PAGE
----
A divider 67 is added to the inverter voltage control loop to instantaneously compensate for d-c line voltage changes while operating in the PWM mode of operation. The amplitude of the voltage applied to the motor is the product of the voltage signal, V, and the d-c line voltage. Thus, the divider is used to divide the voltage control signal by the d-c line voltage to keep the a-c motor voltage constant. The divider 67 which can be inserted either ahead of or following the multiplier as shown, is of a standard type which operates on the principles described in Analog Computation referenced hereinbefore.
The flux regulation control circuit 10 is shown in greater detail in FIG. 3 with integrators 51, 52, and 53, feeding rectifier circuits 56, 57, and 58, and the results summed in a summing circuit 59 and subsequently filtered to obtain an average flux signal F. Since the integrating and rectifying circuits are identical, only those in one phase will be described. Referring to phase A, the flux signal from the coil enters the negative input terminal of an operation amplifier 71 through input resistors 72 and 73. The positive input terminal is grounded through a bias current balancing resistor 74. The operational amplifier 71 has feedback resistor 76 and feedback capacitor 77 so that the integrator 51 is of the continuous reset type. The integrator output passes along line 46 through a resistor 80 to the negative input terminal of an operational amplifier 78 whose positive input terminal is grounded through bias current balancing resistor 79. Connected between the negative input and the output terminal is a diode 81 with its cathode next to the output terminal and a diode 82 with its anode next to the output terminal and its cathode connected to the input terminal through resistor 83. A resistor 84 is connected between the cathode of diode 82 and a junction 85, which in turn is connected to the output of operational amplifier 71 through a resistor 86. The combined operation of the integrator and rectifier circuit is such that the current at junction 85 is proportional to the absolute value of the integrator output signal and is therefore representative of total flux in that phase of the motor.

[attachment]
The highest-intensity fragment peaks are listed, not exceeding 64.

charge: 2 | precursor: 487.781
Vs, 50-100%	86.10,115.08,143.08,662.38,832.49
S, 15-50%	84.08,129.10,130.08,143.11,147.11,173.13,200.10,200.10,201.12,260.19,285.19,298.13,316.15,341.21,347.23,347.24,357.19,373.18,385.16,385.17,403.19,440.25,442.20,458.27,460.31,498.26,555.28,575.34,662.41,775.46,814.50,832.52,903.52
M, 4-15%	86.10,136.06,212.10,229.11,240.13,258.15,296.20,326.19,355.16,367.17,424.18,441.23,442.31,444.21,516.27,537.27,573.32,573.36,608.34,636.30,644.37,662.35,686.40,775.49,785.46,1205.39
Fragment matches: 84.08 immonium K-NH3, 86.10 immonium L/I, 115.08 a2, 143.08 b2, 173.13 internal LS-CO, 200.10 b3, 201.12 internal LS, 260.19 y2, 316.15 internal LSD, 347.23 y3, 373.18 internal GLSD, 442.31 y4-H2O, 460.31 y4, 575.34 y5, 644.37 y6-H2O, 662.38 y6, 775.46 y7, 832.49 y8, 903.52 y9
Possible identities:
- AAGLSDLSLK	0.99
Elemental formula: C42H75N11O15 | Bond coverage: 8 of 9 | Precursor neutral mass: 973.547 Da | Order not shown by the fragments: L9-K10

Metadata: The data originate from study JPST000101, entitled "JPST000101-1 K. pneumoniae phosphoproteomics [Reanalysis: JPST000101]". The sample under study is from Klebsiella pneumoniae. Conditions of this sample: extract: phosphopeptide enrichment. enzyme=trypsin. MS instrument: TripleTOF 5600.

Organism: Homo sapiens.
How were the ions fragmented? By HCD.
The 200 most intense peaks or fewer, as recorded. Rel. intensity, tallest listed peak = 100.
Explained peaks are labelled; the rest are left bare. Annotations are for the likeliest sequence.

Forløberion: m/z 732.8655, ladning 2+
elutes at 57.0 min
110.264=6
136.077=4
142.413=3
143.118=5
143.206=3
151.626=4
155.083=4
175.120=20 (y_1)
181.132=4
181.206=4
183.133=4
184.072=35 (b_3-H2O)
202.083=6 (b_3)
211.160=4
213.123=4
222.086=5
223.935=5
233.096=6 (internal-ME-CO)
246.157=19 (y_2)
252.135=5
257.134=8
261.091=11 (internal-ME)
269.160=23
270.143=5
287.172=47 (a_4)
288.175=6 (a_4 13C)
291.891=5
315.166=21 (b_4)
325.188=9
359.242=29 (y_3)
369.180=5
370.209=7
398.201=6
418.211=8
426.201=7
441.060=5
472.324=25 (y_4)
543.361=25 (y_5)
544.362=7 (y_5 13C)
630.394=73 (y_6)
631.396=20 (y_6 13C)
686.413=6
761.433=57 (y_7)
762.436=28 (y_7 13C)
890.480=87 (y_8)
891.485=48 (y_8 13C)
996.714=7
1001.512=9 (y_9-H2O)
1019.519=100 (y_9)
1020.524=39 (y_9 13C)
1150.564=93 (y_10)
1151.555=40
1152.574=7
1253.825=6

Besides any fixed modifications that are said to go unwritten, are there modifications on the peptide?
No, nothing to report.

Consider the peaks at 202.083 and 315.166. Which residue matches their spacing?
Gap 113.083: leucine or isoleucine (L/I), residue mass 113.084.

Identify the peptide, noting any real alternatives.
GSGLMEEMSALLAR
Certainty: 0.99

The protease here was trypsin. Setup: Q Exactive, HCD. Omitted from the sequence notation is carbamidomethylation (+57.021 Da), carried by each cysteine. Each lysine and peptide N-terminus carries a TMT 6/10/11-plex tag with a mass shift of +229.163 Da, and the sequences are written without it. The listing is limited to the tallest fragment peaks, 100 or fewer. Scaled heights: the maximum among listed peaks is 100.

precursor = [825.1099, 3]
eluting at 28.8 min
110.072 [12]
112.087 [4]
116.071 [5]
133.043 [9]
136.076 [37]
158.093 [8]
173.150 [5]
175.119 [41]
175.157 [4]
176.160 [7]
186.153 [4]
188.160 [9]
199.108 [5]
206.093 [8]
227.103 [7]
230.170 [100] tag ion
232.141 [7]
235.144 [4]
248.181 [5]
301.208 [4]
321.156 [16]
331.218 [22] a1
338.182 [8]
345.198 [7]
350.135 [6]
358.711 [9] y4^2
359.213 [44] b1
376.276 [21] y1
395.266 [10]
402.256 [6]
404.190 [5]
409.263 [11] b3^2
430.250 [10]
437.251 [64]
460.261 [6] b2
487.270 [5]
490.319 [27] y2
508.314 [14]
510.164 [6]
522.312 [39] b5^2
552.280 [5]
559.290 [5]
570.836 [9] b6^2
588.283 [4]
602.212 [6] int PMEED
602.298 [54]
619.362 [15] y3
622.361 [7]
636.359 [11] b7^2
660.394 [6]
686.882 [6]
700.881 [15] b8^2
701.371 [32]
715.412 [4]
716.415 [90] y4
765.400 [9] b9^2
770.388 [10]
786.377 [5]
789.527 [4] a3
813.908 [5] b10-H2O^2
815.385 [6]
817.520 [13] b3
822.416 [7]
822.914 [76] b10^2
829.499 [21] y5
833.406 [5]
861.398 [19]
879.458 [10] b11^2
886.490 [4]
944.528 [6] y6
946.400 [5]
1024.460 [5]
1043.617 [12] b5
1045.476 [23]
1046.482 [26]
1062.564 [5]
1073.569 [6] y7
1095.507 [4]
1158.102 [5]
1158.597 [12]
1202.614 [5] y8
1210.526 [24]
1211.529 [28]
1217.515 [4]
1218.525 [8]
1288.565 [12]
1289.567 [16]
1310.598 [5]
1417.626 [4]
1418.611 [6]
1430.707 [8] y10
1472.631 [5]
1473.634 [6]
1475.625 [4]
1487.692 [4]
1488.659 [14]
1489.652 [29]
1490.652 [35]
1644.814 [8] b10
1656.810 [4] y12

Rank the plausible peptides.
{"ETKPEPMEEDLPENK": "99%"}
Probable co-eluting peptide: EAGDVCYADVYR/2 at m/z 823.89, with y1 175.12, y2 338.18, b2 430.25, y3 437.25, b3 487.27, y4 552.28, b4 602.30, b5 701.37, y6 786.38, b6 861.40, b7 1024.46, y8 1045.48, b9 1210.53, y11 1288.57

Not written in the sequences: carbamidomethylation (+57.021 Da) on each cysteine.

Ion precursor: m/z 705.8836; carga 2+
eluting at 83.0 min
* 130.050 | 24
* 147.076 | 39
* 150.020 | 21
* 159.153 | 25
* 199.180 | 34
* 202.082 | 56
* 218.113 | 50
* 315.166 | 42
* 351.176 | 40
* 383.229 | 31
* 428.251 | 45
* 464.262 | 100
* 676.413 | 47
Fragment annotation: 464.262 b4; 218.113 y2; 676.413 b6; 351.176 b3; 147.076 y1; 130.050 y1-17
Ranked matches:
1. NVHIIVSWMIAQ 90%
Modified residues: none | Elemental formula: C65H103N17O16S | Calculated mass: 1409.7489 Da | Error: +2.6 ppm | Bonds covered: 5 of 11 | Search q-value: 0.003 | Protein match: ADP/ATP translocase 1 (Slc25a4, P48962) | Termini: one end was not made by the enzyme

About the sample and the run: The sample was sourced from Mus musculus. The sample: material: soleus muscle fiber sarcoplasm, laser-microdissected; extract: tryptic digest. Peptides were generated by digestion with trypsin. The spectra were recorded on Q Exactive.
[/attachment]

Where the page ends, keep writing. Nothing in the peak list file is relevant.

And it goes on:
The outputs of the three circuits having common junctions 85, 87, and 88 are fed to the summer 59 comprising an operational amplifier 89 with a balancing resistor 91 and gain setting resistor 92 and 93. The summed output then passes through a resistor 94 to a two pole filter 96 which averages the sum to obtain the average flux signal F. The filter is of the form K/(S2 + AS + B) and comprises an operational amplifier 97, an input resistor 98, a bias current balancing resistor 99, a feedback capacitor 101 and a capacitor 102 between the positive input terminal and ground. The averaged output F of the filter is transmitted to the summing circuit 61 for comparison with a reference signal as mentioned hereinbefore.